The potential side-effects of mediatisation: a case study of the politics of German higher education

Andres Friedrichsmeier & Frank Marcinkowski
Andres Friedrichsmeier & Frank Marcinkowski

By Andres Friedrichsmeier & Frank Marcinkowski

Decision makers, be it in the field of higher education politics or in other fields of public policy making, typically claim to be processing a great deal of information. To a substantial degree, this includes news media information. Nonetheless, the same decision makers also pride themselves on basing their decisions on more reliable grounds than a vacillating media coverage. Almost two decades of public management reforms improved the availability of objective measurements and performance data, and introduced quasi markets to feed in public demands. Matching public expectations no longer necessitates resorting to news media and its representation of a public attention that is skewed by news values. Or is it the other way around? Is the influence of news media on decision making rather on the rise, resulting from an increasing reflexivity of public governance and a related need for direction that is no longer provided by the state? On the face of it, the significance of news media coverage is boosted by a new imperative of marketing the value of public sector outcomes. The need for public marketing results from the use of economic measures in public sector producing qualitative outputs that are difficult to attach a price tag to.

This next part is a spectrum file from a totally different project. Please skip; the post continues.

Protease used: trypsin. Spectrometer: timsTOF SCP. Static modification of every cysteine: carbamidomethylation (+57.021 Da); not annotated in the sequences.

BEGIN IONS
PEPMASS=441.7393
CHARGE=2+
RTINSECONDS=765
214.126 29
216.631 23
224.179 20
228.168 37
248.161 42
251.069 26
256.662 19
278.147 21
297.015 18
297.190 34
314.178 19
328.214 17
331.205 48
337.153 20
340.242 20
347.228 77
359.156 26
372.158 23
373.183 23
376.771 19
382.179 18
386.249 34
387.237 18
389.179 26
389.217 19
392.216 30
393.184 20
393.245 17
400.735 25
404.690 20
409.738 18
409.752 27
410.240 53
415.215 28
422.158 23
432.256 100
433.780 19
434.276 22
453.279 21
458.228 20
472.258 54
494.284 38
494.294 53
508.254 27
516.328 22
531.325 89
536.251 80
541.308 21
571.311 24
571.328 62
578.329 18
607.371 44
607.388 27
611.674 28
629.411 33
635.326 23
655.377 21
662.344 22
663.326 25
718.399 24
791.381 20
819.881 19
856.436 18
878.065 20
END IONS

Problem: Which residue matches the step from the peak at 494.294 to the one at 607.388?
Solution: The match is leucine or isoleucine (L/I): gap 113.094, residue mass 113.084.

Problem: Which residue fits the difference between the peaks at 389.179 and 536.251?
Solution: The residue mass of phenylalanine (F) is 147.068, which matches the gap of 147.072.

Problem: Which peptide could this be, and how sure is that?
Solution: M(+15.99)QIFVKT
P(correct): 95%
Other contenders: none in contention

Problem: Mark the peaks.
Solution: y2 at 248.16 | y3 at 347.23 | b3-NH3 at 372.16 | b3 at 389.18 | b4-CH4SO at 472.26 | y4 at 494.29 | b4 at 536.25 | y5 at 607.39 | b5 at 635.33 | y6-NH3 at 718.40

But these new imperatives of going public evaded focus in times of high hopes in the capability of management controls to objectify public sector governance. But they come with potential side-effects. An illustration of the kind of side-effects that are to be expected and of how to investigate them empirically is provided by Andres Friedrichsmeier and Frank Marcinkowski in their Policy & Politics article: The mediatisation of university governance: a theoretical and empirical exploration of some side effects. Continue reading The potential side-effects of mediatisation: a case study of the politics of German higher education

Why approach contracted-out public services as a ‘strategic action field’?

James Rees, Rebecca Taylor and Christopher Damm
James Rees, Rebecca Taylor and Christopher Damm

by James Rees, Rebecca Taylor and Chris Damm

Researching the field of UK employment services

The research reported in our article UK Employment Services: understanding provider strategies in a dynamic strategic action field was carried out in 2012 as part of the ESRC-funded Third Sector Research Centre’s programme on the third sector’s role in public services. From the outset, we were aware that the third sector had long played a significant role in the mixed economy of employment services, and this was at a point when the UK Coalition government’s new Work Programme was being implemented. Our key interest was to explore the ways in which the third sector was involved in this new programme, and to examine to what extent its contribution could be seen as distinctively different to that of other sectors.